Dispiriting decision divides followers
The jury remains out as to what sort of impact the demise of Spirit FC will have on football in Southland.
Southland's flagship football team announced on Friday that for the first time in seven years, it will not be fielding a team in the Footballsouth Premier League, which features the best club teams in the lower South Island.
Spirit FC's playing stocks took a massive hit over the off-season with several of their veterans wanting to step away from the side and play their football locally in the Donald Gray Memorial Cup senior competition and their outstanding crop of young talent all shifting to Dunedin to study at Otago University. If that wasn't enough, Spirit also lost two of their best players – Craig Ferguson and goalkeeper Oswaldo Rodriguez, who have played for Otago United in the national league over the summer, and both now reside in Dunedin.
Hard-working Southland Football administrator Kenny Cresswell and Spirit player-coach Barry Gardiner exhausted every avenue to try to muster a playing squad for the upcoming season, but with only nine players attending pre-season training, agreed the only option was to decide against fielding a side for 2012.
Southland Football has some exciting young prospects coming through its youth academy programme, but these players are still a couple of seasons away from the unforgiving Footballsouth Premier League environment. To rush them into the Spirit ranks, just to keep the side going, would have been a foolish decision.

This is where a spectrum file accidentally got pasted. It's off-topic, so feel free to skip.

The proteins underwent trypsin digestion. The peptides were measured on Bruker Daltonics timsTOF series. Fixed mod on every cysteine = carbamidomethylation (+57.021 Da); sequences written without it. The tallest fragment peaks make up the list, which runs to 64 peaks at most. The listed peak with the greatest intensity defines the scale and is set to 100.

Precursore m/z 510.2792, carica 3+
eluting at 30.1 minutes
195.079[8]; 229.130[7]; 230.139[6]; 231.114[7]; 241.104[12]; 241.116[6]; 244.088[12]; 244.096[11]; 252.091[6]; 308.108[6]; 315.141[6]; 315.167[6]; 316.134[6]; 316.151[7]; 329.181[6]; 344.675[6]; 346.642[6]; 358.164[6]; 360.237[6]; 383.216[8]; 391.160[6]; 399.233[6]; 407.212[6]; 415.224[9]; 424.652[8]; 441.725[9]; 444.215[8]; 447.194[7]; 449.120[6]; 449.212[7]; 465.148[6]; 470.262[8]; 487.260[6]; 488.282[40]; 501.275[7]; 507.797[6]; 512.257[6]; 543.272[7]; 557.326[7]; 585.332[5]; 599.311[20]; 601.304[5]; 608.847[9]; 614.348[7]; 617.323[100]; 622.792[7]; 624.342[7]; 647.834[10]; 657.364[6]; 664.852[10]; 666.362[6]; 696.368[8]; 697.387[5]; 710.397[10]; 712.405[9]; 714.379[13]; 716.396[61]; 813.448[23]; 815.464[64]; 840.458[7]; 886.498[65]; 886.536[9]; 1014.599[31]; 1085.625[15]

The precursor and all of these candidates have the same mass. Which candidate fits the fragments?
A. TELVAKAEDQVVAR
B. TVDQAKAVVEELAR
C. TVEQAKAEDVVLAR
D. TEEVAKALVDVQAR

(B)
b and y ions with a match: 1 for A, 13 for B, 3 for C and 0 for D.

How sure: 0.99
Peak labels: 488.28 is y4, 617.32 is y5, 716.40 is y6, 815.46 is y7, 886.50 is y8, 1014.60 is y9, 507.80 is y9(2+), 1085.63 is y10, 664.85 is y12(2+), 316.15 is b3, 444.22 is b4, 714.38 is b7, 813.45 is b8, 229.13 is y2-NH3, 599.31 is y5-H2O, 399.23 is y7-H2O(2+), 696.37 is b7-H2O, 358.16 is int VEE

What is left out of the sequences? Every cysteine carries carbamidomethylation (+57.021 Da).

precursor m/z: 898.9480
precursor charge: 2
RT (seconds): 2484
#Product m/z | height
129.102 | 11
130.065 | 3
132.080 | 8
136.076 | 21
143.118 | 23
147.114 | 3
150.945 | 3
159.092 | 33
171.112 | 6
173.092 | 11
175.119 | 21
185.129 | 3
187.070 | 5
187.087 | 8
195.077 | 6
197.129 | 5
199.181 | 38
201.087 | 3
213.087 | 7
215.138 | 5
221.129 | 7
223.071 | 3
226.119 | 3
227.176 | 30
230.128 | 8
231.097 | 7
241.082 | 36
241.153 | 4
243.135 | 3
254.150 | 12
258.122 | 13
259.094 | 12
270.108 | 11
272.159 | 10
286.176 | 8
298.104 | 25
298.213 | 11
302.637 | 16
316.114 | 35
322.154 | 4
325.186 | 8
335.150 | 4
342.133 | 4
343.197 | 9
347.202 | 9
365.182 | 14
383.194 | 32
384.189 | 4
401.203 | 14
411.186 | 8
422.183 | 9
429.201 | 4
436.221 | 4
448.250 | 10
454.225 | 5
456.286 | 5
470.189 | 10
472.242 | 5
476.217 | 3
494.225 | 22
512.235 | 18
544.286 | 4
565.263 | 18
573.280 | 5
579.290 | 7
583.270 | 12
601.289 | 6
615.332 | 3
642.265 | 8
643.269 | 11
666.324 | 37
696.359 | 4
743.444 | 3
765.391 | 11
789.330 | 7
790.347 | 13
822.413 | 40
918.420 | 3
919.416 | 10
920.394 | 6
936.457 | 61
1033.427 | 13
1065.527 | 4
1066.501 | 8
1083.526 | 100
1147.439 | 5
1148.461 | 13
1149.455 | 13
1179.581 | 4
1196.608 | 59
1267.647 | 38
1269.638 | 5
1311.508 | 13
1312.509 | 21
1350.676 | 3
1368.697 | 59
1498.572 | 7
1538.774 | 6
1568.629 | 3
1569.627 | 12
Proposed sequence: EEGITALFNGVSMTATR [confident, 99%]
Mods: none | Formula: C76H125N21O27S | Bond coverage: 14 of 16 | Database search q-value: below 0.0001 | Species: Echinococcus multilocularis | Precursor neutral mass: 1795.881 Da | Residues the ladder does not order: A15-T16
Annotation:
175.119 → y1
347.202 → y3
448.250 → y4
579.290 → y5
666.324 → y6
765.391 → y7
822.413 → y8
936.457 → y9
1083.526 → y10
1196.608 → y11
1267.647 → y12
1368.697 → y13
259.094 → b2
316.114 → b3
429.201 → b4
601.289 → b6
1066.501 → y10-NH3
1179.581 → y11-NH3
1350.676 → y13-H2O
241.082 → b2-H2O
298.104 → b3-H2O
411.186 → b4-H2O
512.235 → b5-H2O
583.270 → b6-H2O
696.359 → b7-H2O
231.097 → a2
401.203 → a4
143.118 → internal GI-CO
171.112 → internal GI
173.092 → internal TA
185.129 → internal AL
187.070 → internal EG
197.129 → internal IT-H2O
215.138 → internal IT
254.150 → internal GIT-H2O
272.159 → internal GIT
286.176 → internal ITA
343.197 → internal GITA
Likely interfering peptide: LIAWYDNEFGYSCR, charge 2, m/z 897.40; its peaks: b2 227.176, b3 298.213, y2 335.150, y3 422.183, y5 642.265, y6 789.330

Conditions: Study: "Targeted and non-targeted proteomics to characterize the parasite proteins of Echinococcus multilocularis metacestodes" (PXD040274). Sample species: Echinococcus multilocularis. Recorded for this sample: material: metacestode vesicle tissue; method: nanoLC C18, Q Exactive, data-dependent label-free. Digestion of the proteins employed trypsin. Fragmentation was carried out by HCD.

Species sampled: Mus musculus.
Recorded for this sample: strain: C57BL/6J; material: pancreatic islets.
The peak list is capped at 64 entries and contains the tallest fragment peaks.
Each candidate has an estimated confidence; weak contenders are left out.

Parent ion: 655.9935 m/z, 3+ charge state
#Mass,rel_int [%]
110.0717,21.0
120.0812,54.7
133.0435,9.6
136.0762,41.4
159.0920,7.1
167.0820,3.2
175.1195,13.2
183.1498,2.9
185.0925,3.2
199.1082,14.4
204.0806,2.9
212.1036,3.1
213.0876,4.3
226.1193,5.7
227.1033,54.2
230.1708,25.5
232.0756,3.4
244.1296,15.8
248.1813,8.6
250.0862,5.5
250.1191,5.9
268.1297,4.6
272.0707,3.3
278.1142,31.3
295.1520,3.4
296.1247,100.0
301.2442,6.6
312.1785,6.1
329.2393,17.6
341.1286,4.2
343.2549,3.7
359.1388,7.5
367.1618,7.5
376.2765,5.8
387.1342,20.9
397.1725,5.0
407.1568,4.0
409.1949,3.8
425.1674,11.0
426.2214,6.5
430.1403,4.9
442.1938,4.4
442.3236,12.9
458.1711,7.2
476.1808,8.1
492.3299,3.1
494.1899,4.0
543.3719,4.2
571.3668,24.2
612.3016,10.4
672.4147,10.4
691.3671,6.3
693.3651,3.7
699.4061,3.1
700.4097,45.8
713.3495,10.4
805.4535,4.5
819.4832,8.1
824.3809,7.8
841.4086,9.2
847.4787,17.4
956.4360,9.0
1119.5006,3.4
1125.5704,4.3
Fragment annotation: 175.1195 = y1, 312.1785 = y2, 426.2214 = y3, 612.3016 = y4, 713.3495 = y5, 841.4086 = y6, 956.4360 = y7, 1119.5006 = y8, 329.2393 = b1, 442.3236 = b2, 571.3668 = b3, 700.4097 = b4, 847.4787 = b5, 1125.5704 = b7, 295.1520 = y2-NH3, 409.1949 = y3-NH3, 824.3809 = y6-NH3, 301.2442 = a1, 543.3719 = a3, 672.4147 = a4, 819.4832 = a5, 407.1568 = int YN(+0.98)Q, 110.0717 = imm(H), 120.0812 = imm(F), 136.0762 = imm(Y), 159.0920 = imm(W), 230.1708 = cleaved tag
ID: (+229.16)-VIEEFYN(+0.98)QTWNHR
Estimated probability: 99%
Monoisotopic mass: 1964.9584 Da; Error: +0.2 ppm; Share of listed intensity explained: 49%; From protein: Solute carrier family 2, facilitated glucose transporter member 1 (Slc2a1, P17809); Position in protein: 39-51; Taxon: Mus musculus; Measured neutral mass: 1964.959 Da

Several members of the football community, including Southland Times football correspondent Stu Munro, have expressed their disappointment about the collapse of Spirit FC.
With Spirit FC not competing in the Footballsouth Premier League, they argue promising Southland footballers will not have the chance to be exposed to a high level of competition or be recognised by Otago United national league coach Richard Murray.
Southland's Donald Gray Memorial Cup senior league will be strengthened by the return of Spirit FC players and is likely to be the strongest it has been in several seasons.
Cresswell and Gardiner are convinced football in the region will not suffer from the lack of a top-level side to aspire for.
Promising youngsters, who remain their top priority, will still receive as much coaching as ever and will still be pushed to trial for representative and national level teams – they just won't be able to play in the Footballsouth Premier League.
It will be interesting to see what lies ahead for Spirit FC or if the composite team will ever grace a football pitch again.
Speaking to Cresswell on Friday, you couldn't help but gain the impression that Southland Football is determined to improve the quality of the senior competition so club teams from Southland might consider entering the Footballsouth Premier League in the coming years.
Spirit FC players I have spoken to in the past have often mentioned the difficulty of playing for a side made up of individuals from rival clubs, which hasn't always been easy, or translated to success on the field.
If any Southland club sides have aspirations of playing in the Premier League in the future, they will have their work cut out for them.
Old Boys, who have the won the Donald Gray title the past three seasons, played Dunedin-based Premier League club Roslyn-Wakari in the Chatham Cup last season and were pummelled 10-0. The disparity between the two competitions couldn't be any larger and would take some overcoming.